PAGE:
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Friday 13 December 2019

Protests over hostel plan for Joyce's House of the Dead

IMAGE OF THE WRITER JAMES JOYCE SHROUDS RENOVATION WORK AT 15 USHER'S ISLAND WHERE THE DEAD IS FAMOUSLY SET
IMAGE OF THE WRITER JAMES JOYCE SHROUDS RENOVATION WORK AT 15 USHER'S ISLAND WHERE THE DEAD IS FAMOUSLY SET

The development of a 56-bed hostel on the site of James Joyce's setting for The Dead on Dublin's quays will diminish the fabric, layout and character of the building, it has been claimed.

Dublin city councillor Deirdre Conroy told the council the plan for the overhaul of the protected structure that was once home to Joyce's grand-aunts as well as being the setting for his best-known short story "is not remotely viable for such a significant protected structure".

Fergus McCabe and Brian Stynes lodged plans to change the use of the former visitor centre at 15 Usher's Island to a tourist hostel.

In a formal objection, Ms Conroy states: "As the property is such a significant cultural and architectural element of Dublin's heritage, based on its Georgian architecture and its residential use by James Joyce's family and the literary genius in his work The Dead, it is not considered appropriate for this change of use."

The Fianna Fail councillor, who is an architectural conservation specialist, added: "Restoration for cultural purpose, as a public and tourist attraction, is of more significance."

The proposal has generated a backlash from the arts community, with 99 prominent Irish and international writers, artists and academics writing a letter calling on Culture Minister Josepha Madigan and Dublin City Council to save the house due to its literary importance.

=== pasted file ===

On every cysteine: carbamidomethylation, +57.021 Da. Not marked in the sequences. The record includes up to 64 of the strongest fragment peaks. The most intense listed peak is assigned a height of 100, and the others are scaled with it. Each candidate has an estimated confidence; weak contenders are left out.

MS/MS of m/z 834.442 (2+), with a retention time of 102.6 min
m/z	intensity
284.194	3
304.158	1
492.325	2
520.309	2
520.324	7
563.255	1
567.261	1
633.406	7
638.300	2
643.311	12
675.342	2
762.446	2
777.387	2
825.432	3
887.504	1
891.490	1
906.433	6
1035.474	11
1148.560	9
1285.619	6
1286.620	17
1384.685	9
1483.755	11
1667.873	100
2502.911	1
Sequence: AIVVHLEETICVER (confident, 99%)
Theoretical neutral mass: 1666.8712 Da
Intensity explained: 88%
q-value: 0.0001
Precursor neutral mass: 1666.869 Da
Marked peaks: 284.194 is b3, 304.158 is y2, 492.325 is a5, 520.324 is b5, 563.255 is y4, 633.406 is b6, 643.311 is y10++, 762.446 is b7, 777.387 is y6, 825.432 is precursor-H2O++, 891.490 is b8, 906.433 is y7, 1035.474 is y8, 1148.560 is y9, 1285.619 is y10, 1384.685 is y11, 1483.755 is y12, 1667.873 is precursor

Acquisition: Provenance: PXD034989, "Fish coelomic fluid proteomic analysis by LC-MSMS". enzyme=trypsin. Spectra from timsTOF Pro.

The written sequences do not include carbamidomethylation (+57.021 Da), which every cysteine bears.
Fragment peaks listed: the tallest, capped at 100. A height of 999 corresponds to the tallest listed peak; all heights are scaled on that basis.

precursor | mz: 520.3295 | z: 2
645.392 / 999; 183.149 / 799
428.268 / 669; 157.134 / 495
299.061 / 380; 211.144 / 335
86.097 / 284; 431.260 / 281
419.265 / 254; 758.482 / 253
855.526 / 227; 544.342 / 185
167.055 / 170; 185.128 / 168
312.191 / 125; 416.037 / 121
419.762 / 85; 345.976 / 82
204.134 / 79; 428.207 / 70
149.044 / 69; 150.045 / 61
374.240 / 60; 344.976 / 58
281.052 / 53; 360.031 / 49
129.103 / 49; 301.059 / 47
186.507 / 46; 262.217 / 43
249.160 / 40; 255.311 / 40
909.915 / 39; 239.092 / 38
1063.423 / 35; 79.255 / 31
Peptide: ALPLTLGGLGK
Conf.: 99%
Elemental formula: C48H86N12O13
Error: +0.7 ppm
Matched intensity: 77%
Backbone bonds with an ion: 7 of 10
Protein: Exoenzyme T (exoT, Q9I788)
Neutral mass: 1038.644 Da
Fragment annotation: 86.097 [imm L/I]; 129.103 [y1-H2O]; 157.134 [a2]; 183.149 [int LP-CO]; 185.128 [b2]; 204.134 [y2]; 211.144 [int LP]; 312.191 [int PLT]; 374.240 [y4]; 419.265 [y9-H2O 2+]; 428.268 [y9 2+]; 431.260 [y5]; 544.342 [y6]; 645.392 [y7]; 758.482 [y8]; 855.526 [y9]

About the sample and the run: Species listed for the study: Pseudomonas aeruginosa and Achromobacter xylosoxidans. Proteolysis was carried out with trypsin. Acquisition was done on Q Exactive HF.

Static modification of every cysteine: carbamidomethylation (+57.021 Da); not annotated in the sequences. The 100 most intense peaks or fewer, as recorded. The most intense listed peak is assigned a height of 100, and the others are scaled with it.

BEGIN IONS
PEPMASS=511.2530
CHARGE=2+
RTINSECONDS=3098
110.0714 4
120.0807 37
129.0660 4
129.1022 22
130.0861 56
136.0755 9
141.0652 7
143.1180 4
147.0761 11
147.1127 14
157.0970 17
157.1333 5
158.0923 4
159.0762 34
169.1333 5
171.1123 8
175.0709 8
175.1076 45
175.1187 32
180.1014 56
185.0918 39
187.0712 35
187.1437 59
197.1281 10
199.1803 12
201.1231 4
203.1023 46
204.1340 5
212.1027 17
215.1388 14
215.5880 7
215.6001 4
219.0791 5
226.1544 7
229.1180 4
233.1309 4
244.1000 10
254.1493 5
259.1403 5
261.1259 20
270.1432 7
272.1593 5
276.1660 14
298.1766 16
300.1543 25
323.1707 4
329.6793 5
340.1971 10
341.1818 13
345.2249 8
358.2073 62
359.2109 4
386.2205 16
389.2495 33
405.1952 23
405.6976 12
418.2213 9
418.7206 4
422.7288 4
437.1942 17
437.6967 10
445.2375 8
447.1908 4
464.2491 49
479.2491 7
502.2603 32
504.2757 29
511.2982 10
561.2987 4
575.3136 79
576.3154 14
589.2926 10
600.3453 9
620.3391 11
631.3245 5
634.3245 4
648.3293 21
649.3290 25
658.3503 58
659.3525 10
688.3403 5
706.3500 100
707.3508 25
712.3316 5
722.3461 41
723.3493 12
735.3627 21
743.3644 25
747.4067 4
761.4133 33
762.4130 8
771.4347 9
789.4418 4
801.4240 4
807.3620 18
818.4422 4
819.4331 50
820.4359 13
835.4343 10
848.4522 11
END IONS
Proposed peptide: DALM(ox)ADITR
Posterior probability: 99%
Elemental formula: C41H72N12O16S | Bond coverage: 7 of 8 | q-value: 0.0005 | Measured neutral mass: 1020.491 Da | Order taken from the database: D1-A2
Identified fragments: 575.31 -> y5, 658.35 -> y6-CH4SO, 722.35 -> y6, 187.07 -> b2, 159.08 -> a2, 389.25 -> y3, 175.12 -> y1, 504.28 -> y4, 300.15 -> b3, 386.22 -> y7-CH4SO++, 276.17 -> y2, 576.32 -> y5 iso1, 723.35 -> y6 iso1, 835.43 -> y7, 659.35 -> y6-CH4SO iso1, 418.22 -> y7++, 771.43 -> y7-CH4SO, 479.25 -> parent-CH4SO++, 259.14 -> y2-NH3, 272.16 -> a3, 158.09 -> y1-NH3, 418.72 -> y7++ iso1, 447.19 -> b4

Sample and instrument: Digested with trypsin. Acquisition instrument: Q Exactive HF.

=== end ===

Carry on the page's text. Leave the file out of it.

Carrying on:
Immortal

The signatories include Colm Toibin, Anne Enright, John Banville, Sally Rooney, Edna O'Brien and Salman Rushdie.

The letter stated: "In the decades since Joyce's death, too many of the places that are rendered immortal in his writing have been lost to the city. Let us not repeat this mistake today."

However, an Architectural Heritage Assessment (AHA) lodged with the contentious plan states that the proposal "provides a sustainable new future for an important historic building".

That is according to the AHA author, conservation architect Duncan McLaren, who states that from a conservation perspective the proposals "are considered to be acceptable in principle on the grounds that it will facilitate an appropriate sustainable use for the redundant building".

Employed by the applicants to draw up the AHA, Mr McLaren found the interventions proposed "protect all original surviving decorative plasterwork, joinery and other original historical features".

He also found that the development "is expected to have a positive impact in providing a sustainable new future for an important historic building that is significant for its architectural character, and also its cultural and artistic significance both in fact and as depicted in writing, drama and painting".

Mr McLaren also stated that the impact of the proposal on the fabric and the visual character of the building is considered to be moderate to low and acceptable in terms of architectural conservation.

A decision will be made on the application next month.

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